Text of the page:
June 4

Common Supplier Frustrations in Procurement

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Why are Supplier Frustrations Expected in Procurement?

The relationship between buyer and supplier is like a never-ending game, with both parties combating for what they each think they deserve in the end.

The suppliers are irritated about buyers giving short notice on orders and overly negotiating for more profitable deals. The buyer complains about the supplier failing to deliver orders on time or providing an inferior product. Needless to say: Each side is constantly at each other’s necks, which is not helping anyone.

So, who is in the right? What can be done to address these everyday supplier frustrations in procurement?

Below are some typical supplier frustrations in procurement — first from the supply side, then the buyer side, and finally, some thoughts on how to enhance interactions between the two.

Common Frustrations: Supply Side

  1. Unclear RFx Requests

Suppliers often face difficulties when dealing with RFx requests that are, at best, vague and, at worst, nearly indecipherable. Suppliers are not mind readers, so it becomes a point of conflict when buyers issue challenging and time-consuming requests to fill.

Unclear RFx requests from buyers may include many scenarios. For example, buyers ask for incomplete information without having a template or response guideline. Buyers forget to mention any prequalification criteria vendors are expected to meet (financial parameters, certifications, etc.). Or even buyers using surveys that are just not simple to fill out.

Because suppliers often get asked to fill out so many requests and surveys, they don’t. Neither side gets what they need.

It seems like a simple solution in procurement: why not just call and talk it out? The reality is that most suppliers and vendors don’t have time. Procurement is needed to ease the RFx process for suppliers.


  1. Communication (or Lack Thereof) from the Buyer Side

Again, suppliers are not mind readers. Buyers need to communicate precisely what the expectations for product delivery are. Lack of communication from buyers leaves suppliers playing guessing games and ultimately not accomplishing anything given the short time.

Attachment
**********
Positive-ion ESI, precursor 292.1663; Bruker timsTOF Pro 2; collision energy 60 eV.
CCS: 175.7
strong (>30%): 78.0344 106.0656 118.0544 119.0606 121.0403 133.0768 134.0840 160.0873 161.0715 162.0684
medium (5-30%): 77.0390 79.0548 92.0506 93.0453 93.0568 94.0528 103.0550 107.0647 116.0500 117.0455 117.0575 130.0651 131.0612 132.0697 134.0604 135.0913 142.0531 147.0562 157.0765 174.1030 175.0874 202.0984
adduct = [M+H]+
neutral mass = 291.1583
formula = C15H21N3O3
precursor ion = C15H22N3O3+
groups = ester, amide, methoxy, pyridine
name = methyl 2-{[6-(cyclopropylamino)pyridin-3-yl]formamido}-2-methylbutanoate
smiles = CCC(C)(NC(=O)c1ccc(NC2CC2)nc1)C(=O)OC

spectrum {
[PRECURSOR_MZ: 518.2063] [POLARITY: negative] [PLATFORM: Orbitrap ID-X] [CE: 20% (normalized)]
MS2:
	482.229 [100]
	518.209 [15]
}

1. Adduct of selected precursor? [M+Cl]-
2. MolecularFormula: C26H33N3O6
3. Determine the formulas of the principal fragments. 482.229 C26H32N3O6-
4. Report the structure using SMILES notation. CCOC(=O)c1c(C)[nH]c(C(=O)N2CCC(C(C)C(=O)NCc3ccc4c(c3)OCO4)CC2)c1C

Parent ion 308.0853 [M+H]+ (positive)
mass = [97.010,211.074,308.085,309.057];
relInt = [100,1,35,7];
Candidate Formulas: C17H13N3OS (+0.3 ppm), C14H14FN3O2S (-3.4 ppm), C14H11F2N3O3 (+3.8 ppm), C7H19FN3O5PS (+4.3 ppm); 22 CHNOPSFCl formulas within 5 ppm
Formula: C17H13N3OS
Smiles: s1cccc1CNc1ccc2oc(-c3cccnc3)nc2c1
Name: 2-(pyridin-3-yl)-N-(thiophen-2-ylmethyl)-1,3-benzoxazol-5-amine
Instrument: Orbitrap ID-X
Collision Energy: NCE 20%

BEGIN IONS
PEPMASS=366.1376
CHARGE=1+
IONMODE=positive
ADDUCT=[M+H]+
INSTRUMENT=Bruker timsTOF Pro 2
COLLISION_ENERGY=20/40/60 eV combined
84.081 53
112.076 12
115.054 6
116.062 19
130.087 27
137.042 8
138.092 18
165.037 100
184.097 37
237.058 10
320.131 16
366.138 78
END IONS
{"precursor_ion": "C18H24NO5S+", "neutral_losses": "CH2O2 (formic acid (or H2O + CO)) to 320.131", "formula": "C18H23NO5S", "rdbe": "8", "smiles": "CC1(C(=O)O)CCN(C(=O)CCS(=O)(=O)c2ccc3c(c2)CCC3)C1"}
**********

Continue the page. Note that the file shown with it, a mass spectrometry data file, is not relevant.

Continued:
Whether no one is around to answer the supplier’s question in the process or the buyers are too busy to relay their expectations clearly and understandably, the result is the same: frustration and, sometimes, even failure.

  1. Payment Cycles

Every day, you hear stories from suppliers trying to deal with long payment cycles that leave them high and dry in terms of cash flow. The heart of the issue is that, naturally, everyone wants to sustain their cash a little longer and get compensated rapidly.

Payment cycles are experiencing longer and longer delays, but the finance process is getting too complex. These long payment cycles leave suppliers facing pressure as they scramble to stay afloat between pay dates. Too many different accounts with varying pay dates can be a lot to chase down.

A standard tactic suppliers adopt to address exceptionally long payment cycles is discounting. The supplier negotiates a price discount in exchange for faster payment from the buyer. Although this means suppliers are cutting some of their profit margins, there is something to be said about prompt and reliable payment. Some may even call it priceless.


  1. Onboarding Is Complicated

It is no secret that onboarding a new supplier can be complicated and inefficient. Onboarding usually brings many players/parties, variables, and moving parts. Onboarding with inefficiency naturally leads to numerous delays and max frustration.


Common Frustrations: Buyer Side

  1. Inaccurate Lead Time and Shortages

Providers rely greatly on factory direct and authorized distributors to fulfill orders and meet business demands to maintain their operations efficiently. When lead time variability hinders supply chain management, it can cause long lead times, decreasing distributors’ productivity.

These factors severely impact KPIs and performance if authorized distributors cannot fulfill and process their buyer’s requests and deliver the needed components in time.

Lead time variability problems can provoke inventory shortages and unfinished manufacturing processes, propelling you to either uncover a more dedicated parts supplier or complete a one-time order with someone else.


  1. Inaccurate Shipments

Unfortunately, imprecise shipments are a continuing issue for buyers. Far past lost stock and diminished margins, inaccurate shipments can have a consequential and devastating impact on buyers’ brand reputations. Numerous SKUs and unfamiliar package sizes can sometimes be the culprit, but also negligence on the vendor side.

Whether suppliers sent the incorrect items or quantity, things didn’t arrive on time, or any other type of shipping confusion that could go wrong, incorrect shipping remains a thorn in many buyers today.


  1. Poor Quality

One thing is true: If the quality of the product you are providing to your client (supplied by your vendor) is not flat out not good, your reputation will take a hit. Your reputation is your brand. It is no surprise that buyers’ frustrations quickly build up when confronted with poor quality from suppliers. This is where knowing — and trusting — your chosen vendors is paramount to avoiding this common pitfall.


best practices, procurement, RFP, vendor management